Felix Salmon writes:
When the government announced its stress tests on February 23, Bank of America stock closed at $3.91 a share. At that level, if the government converted $34 billion of preferred stock into common equity, it would have received 8.7 billion shares in Bank of America. There are 6.4 billion shares outstanding right now, which means the government would have ended up with a controlling 58% stake in the company.
Today, BAC is trading at $14.64 per share. At that level, the conversion of $34 billion of preferred stock would mean the creation of 2.3 billion new shares, which would give the government ownership of “only” 27% of the company — a large stake, but very much a minority stake.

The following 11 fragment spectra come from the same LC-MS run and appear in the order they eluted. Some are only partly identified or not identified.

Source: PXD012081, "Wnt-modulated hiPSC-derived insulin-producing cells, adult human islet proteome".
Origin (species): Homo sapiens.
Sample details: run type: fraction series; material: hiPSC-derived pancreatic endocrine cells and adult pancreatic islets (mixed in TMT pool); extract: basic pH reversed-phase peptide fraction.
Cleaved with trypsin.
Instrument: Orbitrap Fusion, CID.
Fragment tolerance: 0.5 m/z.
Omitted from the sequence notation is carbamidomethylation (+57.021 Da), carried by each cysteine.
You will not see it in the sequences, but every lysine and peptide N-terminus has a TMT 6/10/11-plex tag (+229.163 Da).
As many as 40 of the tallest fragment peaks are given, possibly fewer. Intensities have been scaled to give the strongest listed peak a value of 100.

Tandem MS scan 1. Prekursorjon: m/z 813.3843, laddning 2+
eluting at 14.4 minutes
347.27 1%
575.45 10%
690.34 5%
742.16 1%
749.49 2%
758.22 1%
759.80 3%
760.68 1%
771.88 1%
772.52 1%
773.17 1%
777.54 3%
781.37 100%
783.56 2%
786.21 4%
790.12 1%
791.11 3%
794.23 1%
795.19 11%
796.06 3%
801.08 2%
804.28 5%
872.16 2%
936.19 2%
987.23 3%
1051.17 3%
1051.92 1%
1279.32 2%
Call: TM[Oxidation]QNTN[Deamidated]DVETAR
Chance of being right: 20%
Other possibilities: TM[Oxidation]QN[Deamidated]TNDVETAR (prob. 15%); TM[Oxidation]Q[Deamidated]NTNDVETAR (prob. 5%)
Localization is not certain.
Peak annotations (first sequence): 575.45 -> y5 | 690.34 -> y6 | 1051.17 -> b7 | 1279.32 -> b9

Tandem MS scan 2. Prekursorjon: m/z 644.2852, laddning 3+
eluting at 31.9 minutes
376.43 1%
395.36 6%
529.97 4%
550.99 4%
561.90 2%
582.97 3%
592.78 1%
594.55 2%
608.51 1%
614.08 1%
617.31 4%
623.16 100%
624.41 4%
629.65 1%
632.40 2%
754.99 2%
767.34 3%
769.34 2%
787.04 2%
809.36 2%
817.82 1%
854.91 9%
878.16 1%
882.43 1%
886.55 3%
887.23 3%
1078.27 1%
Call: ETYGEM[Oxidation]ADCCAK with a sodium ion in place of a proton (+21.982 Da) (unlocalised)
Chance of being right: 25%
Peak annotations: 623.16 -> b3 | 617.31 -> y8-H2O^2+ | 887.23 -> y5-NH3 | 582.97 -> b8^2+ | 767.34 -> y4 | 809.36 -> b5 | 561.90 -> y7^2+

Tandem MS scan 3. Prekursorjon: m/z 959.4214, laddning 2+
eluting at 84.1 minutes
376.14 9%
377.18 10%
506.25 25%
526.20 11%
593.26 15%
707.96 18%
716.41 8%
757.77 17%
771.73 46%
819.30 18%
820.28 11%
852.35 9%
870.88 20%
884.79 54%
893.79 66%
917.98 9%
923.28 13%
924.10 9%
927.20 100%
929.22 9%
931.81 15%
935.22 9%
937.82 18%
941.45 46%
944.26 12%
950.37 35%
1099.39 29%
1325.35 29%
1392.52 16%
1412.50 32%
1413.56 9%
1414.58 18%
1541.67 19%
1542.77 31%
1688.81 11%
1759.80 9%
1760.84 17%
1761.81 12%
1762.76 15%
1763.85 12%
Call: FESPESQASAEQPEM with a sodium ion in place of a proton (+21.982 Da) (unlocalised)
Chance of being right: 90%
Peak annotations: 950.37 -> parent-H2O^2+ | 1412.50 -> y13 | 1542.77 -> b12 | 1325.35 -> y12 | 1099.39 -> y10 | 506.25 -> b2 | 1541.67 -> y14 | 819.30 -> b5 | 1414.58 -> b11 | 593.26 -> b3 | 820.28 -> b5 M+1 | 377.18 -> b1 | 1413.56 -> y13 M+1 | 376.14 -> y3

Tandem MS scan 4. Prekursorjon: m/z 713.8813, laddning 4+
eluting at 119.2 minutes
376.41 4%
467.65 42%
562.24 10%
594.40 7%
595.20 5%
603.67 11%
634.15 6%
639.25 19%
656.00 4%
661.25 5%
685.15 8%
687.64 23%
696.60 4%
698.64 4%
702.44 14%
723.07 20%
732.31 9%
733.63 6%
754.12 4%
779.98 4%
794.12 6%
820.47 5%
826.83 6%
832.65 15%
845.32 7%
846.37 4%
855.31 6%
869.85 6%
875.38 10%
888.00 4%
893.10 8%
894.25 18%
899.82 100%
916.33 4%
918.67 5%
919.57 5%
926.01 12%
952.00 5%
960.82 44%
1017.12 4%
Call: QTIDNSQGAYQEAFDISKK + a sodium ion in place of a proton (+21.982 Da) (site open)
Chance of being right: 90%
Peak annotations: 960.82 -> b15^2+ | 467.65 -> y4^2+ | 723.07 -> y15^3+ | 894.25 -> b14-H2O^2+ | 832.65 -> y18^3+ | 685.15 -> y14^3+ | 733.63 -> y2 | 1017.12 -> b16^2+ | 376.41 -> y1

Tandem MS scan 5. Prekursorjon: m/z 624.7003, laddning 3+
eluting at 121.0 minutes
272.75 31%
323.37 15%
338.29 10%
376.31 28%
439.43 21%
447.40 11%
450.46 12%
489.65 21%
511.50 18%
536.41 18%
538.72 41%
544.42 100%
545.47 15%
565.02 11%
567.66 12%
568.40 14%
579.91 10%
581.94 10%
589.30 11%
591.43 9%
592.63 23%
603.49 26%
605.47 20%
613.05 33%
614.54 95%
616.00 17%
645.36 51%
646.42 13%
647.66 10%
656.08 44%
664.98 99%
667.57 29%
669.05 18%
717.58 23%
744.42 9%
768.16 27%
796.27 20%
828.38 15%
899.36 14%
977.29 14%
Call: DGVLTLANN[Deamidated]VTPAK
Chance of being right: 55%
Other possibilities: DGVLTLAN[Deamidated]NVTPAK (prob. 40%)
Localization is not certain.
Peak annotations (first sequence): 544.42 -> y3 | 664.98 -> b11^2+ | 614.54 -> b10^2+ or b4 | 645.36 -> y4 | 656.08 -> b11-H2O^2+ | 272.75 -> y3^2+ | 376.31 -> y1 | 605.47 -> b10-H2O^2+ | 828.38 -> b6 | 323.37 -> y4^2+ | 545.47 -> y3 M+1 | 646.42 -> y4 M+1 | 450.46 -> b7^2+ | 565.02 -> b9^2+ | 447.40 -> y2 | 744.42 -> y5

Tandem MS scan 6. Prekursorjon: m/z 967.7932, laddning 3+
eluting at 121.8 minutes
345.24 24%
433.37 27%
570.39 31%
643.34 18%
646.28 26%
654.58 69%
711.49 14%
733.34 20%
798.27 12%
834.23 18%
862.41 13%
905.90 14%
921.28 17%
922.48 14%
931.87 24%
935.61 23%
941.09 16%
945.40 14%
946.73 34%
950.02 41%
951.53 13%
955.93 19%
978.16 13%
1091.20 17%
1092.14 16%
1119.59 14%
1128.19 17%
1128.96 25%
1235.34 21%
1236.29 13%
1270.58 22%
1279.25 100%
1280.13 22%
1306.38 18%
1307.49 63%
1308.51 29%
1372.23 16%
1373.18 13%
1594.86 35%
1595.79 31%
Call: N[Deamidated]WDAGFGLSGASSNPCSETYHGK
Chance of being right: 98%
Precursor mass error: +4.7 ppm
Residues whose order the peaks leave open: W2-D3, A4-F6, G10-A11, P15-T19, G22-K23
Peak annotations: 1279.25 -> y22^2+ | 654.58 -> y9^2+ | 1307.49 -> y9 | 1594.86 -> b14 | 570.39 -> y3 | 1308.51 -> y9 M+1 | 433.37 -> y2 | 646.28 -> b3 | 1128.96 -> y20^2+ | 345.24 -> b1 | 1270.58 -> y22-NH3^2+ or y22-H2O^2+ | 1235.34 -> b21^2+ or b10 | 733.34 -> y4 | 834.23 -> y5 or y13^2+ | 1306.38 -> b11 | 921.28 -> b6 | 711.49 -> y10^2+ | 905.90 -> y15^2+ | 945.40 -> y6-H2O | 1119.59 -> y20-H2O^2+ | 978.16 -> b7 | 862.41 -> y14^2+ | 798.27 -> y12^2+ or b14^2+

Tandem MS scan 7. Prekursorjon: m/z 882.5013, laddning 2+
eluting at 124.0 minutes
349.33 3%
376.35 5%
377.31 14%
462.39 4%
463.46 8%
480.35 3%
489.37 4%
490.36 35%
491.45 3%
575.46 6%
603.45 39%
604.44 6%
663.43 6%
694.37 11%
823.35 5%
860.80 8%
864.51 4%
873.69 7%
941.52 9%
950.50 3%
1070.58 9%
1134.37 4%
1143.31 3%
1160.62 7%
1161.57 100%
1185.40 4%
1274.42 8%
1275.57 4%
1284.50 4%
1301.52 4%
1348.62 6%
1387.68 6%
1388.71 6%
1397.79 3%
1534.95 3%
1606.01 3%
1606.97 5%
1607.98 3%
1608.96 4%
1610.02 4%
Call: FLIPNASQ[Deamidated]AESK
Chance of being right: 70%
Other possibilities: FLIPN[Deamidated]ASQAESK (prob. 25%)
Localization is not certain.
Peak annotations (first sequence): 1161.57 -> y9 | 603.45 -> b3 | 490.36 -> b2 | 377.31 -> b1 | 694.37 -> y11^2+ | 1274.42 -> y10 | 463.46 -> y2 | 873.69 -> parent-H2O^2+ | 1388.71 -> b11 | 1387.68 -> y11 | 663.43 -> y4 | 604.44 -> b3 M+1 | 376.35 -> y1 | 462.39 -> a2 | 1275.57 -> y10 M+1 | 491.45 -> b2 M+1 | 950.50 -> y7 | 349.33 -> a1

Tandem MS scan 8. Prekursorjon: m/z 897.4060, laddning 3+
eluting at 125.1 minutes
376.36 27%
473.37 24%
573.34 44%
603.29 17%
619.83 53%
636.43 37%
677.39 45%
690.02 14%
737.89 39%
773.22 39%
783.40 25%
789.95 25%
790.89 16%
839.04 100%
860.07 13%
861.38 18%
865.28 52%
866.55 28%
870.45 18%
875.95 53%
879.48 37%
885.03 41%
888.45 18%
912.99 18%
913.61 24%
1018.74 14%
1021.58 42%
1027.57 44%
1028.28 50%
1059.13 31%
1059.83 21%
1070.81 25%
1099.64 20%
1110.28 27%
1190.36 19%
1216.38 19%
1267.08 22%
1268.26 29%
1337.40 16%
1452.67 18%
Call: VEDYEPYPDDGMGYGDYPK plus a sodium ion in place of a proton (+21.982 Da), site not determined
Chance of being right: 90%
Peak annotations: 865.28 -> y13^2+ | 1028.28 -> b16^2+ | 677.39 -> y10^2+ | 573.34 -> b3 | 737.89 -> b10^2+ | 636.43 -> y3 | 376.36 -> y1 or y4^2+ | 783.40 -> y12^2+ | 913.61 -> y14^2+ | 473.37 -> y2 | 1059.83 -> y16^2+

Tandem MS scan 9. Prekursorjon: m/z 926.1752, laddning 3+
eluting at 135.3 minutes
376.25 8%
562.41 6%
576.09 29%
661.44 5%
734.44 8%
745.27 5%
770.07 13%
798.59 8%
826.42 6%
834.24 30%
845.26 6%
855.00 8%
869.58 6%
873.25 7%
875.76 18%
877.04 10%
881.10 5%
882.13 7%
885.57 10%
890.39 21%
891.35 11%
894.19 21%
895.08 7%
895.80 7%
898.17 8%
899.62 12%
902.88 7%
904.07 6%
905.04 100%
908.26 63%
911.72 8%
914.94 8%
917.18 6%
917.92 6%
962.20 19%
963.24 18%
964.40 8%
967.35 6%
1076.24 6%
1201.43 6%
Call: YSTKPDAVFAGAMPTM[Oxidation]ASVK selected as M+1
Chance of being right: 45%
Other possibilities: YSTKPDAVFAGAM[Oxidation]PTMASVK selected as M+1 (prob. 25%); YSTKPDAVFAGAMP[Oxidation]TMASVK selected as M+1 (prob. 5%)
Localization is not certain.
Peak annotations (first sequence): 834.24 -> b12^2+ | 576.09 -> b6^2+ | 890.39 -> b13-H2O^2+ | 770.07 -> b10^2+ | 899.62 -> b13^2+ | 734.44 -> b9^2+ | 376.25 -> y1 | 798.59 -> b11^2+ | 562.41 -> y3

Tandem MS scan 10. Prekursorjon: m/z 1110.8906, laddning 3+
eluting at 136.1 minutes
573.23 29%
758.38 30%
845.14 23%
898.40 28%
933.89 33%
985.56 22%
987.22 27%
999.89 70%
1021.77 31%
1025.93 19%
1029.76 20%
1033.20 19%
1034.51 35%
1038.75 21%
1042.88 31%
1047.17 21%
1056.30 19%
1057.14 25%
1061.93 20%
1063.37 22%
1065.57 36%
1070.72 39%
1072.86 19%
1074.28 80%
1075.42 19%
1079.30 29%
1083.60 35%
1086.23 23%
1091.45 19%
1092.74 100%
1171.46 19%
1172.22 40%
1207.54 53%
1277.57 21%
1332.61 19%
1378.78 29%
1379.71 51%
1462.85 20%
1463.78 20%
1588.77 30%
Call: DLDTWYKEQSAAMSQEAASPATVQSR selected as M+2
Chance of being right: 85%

It seems like Bank of America should engage in some short-term blustering and rumor-starting to hype its stock price and then beg Treasury to announce a conversion before the market has a chance to respond, no? In theory, of course, you'd say that Treasury doesn't want to buy high. But my sense is that Treasury would actually quite like to buy high. A dollar of recapitalization is a dollar of recapitalization. And they'd prefer the next morning's news stories not include the words "majority shareholder." There's a tradeoff there, of course, but thus far, Geithner has seemed more concerned with minimizing the government's intrusiveness in the financial sector than maximizing the potential for taxpayer profit.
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